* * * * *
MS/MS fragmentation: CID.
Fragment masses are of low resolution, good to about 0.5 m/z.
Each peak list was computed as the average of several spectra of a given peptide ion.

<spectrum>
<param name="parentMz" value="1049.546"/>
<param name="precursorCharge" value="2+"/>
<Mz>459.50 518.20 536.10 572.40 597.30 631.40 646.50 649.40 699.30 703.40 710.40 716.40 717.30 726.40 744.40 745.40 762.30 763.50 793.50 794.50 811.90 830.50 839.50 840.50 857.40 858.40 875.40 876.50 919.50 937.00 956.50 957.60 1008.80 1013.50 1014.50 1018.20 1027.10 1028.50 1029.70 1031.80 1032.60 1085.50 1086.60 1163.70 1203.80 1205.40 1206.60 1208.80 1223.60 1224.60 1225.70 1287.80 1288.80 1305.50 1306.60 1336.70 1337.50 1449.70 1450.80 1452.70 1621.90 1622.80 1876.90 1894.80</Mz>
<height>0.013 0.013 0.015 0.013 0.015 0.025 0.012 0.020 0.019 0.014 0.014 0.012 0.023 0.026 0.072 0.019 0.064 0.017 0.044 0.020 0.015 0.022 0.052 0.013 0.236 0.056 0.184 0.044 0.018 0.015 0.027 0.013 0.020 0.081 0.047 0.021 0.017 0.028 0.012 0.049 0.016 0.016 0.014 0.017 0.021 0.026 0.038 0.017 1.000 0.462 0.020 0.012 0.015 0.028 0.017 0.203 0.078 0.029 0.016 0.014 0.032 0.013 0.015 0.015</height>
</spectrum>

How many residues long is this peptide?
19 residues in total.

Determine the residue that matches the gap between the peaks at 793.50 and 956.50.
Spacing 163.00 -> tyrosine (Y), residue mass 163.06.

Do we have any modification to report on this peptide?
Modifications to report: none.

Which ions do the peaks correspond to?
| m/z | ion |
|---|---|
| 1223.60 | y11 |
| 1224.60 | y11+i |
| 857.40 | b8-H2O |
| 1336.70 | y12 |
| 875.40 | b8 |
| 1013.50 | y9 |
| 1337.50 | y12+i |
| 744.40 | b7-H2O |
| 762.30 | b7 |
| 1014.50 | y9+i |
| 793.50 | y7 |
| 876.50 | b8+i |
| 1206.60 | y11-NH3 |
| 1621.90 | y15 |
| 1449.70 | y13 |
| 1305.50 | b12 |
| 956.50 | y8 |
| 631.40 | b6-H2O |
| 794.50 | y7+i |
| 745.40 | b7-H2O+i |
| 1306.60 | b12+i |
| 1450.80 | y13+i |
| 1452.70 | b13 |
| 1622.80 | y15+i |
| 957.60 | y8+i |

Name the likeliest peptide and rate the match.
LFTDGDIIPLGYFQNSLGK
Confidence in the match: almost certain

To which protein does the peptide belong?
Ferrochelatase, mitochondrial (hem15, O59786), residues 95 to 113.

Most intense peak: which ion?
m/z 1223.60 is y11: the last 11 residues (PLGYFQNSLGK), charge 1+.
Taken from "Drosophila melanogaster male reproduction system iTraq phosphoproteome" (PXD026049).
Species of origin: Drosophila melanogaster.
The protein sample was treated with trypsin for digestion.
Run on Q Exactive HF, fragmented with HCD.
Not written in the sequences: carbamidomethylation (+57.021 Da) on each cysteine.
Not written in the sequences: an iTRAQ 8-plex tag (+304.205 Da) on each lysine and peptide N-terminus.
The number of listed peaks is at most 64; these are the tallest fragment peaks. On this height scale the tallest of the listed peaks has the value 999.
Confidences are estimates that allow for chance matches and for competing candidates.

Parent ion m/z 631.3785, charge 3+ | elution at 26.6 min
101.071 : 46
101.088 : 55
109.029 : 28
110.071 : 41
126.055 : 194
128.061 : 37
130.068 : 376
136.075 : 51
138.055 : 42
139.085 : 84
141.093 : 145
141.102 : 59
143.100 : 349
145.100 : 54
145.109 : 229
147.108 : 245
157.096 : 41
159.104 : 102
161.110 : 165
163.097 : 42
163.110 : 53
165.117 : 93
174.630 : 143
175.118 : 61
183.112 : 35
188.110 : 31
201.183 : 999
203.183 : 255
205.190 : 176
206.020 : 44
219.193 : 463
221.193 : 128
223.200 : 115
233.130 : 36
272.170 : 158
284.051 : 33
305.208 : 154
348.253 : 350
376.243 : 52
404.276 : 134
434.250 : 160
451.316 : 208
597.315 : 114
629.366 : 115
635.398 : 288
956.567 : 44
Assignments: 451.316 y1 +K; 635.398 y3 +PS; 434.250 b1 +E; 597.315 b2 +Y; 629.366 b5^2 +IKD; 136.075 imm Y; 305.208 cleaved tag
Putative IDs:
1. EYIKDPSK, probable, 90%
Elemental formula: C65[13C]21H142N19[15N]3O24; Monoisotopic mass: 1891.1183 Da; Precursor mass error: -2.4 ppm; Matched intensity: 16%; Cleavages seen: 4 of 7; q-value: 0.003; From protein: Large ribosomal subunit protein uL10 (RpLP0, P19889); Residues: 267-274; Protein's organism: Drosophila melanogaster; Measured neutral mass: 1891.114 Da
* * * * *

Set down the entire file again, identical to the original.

MS/MS fragmentation: CID.
Fragment masses are of low resolution, good to about 0.5 m/z.
Each peak list was computed as the average of several spectra of a given peptide ion.

<spectrum>
<param name="parentMz" value="1049.546"/>
<param name="precursorCharge" value="2+"/>
<Mz>459.50 518.20 536.10 572.40 597.30 631.40 646.50 649.40 699.30 703.40 710.40 716.40 717.30 726.40 744.40 745.40 762.30 763.50 793.50 794.50 811.90 830.50 839.50 840.50 857.40 858.40 875.40 876.50 919.50 937.00 956.50 957.60 1008.80 1013.50 1014.50 1018.20 1027.10 1028.50 1029.70 1031.80 1032.60 1085.50 1086.60 1163.70 1203.80 1205.40 1206.60 1208.80 1223.60 1224.60 1225.70 1287.80 1288.80 1305.50 1306.60 1336.70 1337.50 1449.70 1450.80 1452.70 1621.90 1622.80 1876.90 1894.80</Mz>
<height>0.013 0.013 0.015 0.013 0.015 0.025 0.012 0.020 0.019 0.014 0.014 0.012 0.023 0.026 0.072 0.019 0.064 0.017 0.044 0.020 0.015 0.022 0.052 0.013 0.236 0.056 0.184 0.044 0.018 0.015 0.027 0.013 0.020 0.081 0.047 0.021 0.017 0.028 0.012 0.049 0.016 0.016 0.014 0.017 0.021 0.026 0.038 0.017 1.000 0.462 0.020 0.012 0.015 0.028 0.017 0.203 0.078 0.029 0.016 0.014 0.032 0.013 0.015 0.015</height>
</spectrum>

How many residues long is this peptide?
19 residues in total.

Determine the residue that matches the gap between the peaks at 793.50 and 956.50.
Spacing 163.00 -> tyrosine (Y), residue mass 163.06.

Do we have any modification to report on this peptide?
Modifications to report: none.

Which ions do the peaks correspond to?
| m/z | ion |
|---|---|
| 1223.60 | y11 |
| 1224.60 | y11+i |
| 857.40 | b8-H2O |
| 1336.70 | y12 |
| 875.40 | b8 |
| 1013.50 | y9 |
| 1337.50 | y12+i |
| 744.40 | b7-H2O |
| 762.30 | b7 |
| 1014.50 | y9+i |
| 793.50 | y7 |
| 876.50 | b8+i |
| 1206.60 | y11-NH3 |
| 1621.90 | y15 |
| 1449.70 | y13 |
| 1305.50 | b12 |
| 956.50 | y8 |
| 631.40 | b6-H2O |
| 794.50 | y7+i |
| 745.40 | b7-H2O+i |
| 1306.60 | b12+i |
| 1450.80 | y13+i |
| 1452.70 | b13 |
| 1622.80 | y15+i |
| 957.60 | y8+i |

Name the likeliest peptide and rate the match.
LFTDGDIIPLGYFQNSLGK
Confidence in the match: almost certain

To which protein does the peptide belong?
Ferrochelatase, mitochondrial (hem15, O59786), residues 95 to 113.

Most intense peak: which ion?
m/z 1223.60 is y11: the last 11 residues (PLGYFQNSLGK), charge 1+.
Taken from "Drosophila melanogaster male reproduction system iTraq phosphoproteome" (PXD026049).
Species of origin: Drosophila melanogaster.
The protein sample was treated with trypsin for digestion.
Run on Q Exactive HF, fragmented with HCD.
Not written in the sequences: carbamidomethylation (+57.021 Da) on each cysteine.
Not written in the sequences: an iTRAQ 8-plex tag (+304.205 Da) on each lysine and peptide N-terminus.
The number of listed peaks is at most 64; these are the tallest fragment peaks. On this height scale the tallest of the listed peaks has the value 999.
Confidences are estimates that allow for chance matches and for competing candidates.

Parent ion m/z 631.3785, charge 3+ | elution at 26.6 min
101.071 : 46
101.088 : 55
109.029 : 28
110.071 : 41
126.055 : 194
128.061 : 37
130.068 : 376
136.075 : 51
138.055 : 42
139.085 : 84
141.093 : 145
141.102 : 59
143.100 : 349
145.100 : 54
145.109 : 229
147.108 : 245
157.096 : 41
159.104 : 102
161.110 : 165
163.097 : 42
163.110 : 53
165.117 : 93
174.630 : 143
175.118 : 61
183.112 : 35
188.110 : 31
201.183 : 999
203.183 : 255
205.190 : 176
206.020 : 44
219.193 : 463
221.193 : 128
223.200 : 115
233.130 : 36
272.170 : 158
284.051 : 33
305.208 : 154
348.253 : 350
376.243 : 52
404.276 : 134
434.250 : 160
451.316 : 208
597.315 : 114
629.366 : 115
635.398 : 288
956.567 : 44
Assignments: 451.316 y1 +K; 635.398 y3 +PS; 434.250 b1 +E; 597.315 b2 +Y; 629.366 b5^2 +IKD; 136.075 imm Y; 305.208 cleaved tag
Putative IDs:
1. EYIKDPSK, probable, 90%
Elemental formula: C65[13C]21H142N19[15N]3O24; Monoisotopic mass: 1891.1183 Da; Precursor mass error: -2.4 ppm; Matched intensity: 16%; Cleavages seen: 4 of 7; q-value: 0.003; From protein: Large ribosomal subunit protein uL10 (RpLP0, P19889); Residues: 267-274; Protein's organism: Drosophila melanogaster; Measured neutral mass: 1891.114 Da